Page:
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Oct. 26 th, 2007Computer Science & Engineering, UNL Calibration Technique Effects: –The index is now calibrated for both wet and dry periods. –Almost all stations have about the same frequency of extreme values. –The same basic algorithm can be used to calculate a PDSI over multiple time periods.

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Oct. 26 th, 2007Computer Science & Engineering, UNL Multiple Time Periods Why? –To more easily correlate the PDSI with another type of climate data such as tree rings, or satellite data. Valid monthly periods are divisors of 12: –Single month, 2-month, 3-month, 4-month, 6-month. Valid weekly periods are divisors of 52: –Single week, 2-week, 4-week, 13-week, 26-week.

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Oct. 26 th, 2007Computer Science & Engineering, UNL Analysis How do we evaluate the Self-Calibrated PDSI? –Best way Try to correlate the Self-Calibrated PDSI to actual conditions. –Easy way Simply compare the Self-Calibrated PDSI to the original PDSI. –Computer Science way: Write a few number-crunching scripts to do the work; performing any number of statistical examinations of the Self-Calibrated PDSI.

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Oct. 26 th, 2007Computer Science & Engineering, UNL Statistical Analysis What to look for in the statistical analysis. –Frequency of extreme values –Stations that are wet more often than dry and vice versa. –Average range of PDSI values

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Oct. 26 th, 2007Computer Science & Engineering, UNL Statistical Analysis Original Monthly Self- Calibrating Monthly Self- Calibrating Weekly (max + min) > 1.0 The maximum PDSI value was significantly higher than the minimum was low %16.03%16.67% (max + min) < -1.0 The minimum PDSI value was significantly lower than the maximum was high %1.92%4.49% The frequency with which extremely wet PDSI values (above 4.00) was between 1% and 3% 13.46%91.03% The frequency with which extremely dry PDSI values (below -4.00) was between 1% and 3% 2.56%87.82% Range was greater than %0.00% Range was greater than %1.92%3.28% Range was greater than %52.56%65.38% Range was greater than %99.36%100.00%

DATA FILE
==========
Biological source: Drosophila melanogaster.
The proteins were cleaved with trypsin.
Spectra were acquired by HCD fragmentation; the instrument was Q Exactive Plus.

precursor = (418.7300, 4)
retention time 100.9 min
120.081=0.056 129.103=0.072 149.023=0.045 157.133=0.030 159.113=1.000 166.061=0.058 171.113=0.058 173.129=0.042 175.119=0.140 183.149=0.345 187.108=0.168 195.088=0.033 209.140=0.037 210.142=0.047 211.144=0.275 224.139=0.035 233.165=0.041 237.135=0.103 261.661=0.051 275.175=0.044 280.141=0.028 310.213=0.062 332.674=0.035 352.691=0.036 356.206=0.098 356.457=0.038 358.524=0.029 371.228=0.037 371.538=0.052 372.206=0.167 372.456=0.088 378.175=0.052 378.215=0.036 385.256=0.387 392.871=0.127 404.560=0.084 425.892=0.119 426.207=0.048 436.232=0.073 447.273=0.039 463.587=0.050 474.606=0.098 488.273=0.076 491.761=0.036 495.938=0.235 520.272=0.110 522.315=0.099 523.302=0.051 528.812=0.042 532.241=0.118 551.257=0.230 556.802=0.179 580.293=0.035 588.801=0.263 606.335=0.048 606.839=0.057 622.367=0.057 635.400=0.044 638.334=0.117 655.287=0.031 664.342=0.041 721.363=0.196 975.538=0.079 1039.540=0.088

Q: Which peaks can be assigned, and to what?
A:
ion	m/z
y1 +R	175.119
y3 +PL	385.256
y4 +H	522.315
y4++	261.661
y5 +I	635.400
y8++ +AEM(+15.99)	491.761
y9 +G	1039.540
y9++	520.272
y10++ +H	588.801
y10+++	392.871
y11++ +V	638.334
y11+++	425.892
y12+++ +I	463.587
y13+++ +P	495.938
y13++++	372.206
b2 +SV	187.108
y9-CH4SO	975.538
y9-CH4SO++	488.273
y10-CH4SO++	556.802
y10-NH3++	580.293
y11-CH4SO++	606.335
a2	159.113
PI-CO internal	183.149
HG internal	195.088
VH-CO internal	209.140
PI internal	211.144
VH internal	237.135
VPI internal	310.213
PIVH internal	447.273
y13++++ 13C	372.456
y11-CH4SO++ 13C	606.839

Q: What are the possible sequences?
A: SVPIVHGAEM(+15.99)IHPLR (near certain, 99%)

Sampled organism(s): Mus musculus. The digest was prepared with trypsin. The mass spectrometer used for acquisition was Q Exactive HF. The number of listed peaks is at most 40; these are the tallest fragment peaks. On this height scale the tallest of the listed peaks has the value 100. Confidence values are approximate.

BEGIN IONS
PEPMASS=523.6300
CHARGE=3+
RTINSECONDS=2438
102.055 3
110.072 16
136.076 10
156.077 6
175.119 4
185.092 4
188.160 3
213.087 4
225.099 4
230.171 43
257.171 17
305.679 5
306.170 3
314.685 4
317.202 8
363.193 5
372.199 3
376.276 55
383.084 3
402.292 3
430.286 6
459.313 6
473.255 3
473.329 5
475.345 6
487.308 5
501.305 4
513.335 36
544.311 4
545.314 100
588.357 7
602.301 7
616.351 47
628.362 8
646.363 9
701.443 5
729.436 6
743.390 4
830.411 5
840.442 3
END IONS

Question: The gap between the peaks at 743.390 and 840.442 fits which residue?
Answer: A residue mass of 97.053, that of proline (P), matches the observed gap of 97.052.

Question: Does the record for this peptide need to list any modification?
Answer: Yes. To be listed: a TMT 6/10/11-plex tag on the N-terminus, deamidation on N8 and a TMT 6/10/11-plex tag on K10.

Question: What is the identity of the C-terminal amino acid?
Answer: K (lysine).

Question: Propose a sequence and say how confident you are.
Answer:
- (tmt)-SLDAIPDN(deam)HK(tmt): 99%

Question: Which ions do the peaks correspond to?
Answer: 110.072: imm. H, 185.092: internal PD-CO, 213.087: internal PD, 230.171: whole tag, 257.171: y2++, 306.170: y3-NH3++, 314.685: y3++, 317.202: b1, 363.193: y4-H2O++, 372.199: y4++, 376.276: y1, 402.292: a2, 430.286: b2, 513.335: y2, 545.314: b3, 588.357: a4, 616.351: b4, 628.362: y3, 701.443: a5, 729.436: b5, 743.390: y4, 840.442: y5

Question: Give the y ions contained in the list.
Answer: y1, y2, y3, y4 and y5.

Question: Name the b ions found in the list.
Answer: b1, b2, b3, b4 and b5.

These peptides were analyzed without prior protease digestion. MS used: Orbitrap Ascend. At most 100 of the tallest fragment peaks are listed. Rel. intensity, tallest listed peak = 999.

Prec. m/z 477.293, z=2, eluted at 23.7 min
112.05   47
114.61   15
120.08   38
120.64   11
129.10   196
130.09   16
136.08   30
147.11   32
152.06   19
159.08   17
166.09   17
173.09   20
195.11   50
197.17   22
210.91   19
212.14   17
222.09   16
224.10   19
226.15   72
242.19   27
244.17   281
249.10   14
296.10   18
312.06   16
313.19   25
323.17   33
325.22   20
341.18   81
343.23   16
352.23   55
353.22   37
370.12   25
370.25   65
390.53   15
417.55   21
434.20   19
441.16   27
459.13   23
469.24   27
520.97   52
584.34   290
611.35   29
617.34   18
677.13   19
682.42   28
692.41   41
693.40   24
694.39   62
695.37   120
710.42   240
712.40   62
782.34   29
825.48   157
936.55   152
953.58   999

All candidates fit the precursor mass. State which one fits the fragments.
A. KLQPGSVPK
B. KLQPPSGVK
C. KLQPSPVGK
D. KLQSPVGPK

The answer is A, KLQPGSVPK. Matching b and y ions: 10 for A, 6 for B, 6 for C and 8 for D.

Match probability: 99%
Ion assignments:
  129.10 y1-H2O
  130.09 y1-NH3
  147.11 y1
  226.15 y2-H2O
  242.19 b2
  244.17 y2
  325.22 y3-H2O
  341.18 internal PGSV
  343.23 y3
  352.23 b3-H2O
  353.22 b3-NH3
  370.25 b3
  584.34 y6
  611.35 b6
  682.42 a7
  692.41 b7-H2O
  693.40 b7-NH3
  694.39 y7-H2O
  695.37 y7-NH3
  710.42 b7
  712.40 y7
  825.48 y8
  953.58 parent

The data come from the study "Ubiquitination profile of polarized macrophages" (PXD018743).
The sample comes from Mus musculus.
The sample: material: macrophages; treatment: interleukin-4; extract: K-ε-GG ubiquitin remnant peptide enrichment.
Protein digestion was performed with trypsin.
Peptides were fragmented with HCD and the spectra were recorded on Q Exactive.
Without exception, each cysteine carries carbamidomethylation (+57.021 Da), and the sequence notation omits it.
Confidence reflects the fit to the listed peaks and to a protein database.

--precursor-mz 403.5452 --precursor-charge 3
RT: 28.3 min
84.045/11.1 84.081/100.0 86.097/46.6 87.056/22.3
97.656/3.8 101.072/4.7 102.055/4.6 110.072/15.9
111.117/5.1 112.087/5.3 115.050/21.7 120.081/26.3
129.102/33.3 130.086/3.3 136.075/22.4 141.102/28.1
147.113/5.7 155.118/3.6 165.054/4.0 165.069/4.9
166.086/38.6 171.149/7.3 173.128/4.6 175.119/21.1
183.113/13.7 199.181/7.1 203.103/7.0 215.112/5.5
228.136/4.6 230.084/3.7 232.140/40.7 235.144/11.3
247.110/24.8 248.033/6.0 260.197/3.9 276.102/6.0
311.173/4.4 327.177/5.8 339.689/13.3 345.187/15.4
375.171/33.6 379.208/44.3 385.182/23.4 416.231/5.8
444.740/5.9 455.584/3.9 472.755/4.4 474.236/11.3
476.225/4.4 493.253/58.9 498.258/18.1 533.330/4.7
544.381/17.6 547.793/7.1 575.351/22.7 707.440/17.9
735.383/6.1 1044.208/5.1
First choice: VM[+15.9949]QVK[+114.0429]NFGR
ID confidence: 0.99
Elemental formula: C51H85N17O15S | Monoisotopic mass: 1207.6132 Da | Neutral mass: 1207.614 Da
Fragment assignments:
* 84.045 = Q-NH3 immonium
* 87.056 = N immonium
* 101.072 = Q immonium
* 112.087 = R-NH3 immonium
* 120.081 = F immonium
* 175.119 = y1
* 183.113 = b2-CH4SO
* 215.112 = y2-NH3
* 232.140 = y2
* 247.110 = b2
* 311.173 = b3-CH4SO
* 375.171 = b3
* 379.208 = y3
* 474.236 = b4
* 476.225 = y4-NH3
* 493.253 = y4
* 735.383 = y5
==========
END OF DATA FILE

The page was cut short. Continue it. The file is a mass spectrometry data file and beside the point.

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Oct. 26 th, 2007Computer Science & Engineering, UNL Spatial Analysis Percent of time the PDSI and SC-PDSI are at or above 4.0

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Oct. 26 th, 2007Computer Science & Engineering, UNL Spatial Analysis Percent of time the PDSI and SC-PDSI are at or below -4.0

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Oct. 26 th, 2007Computer Science & Engineering, UNL Conclusion The SC-PDSI is now used throughout the world. Increased spatial and temporal resolution than feasible with PDSI. It is more spatially comparable than PDSI Performs the way we believe Palmer meant his drought index to perform, and the way he would have implemented it if computers were as readily available as they are today. Well, that is what we tell the climatologist anyway…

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Oct. 26 th, 2007Computer Science & Engineering, UNL Questions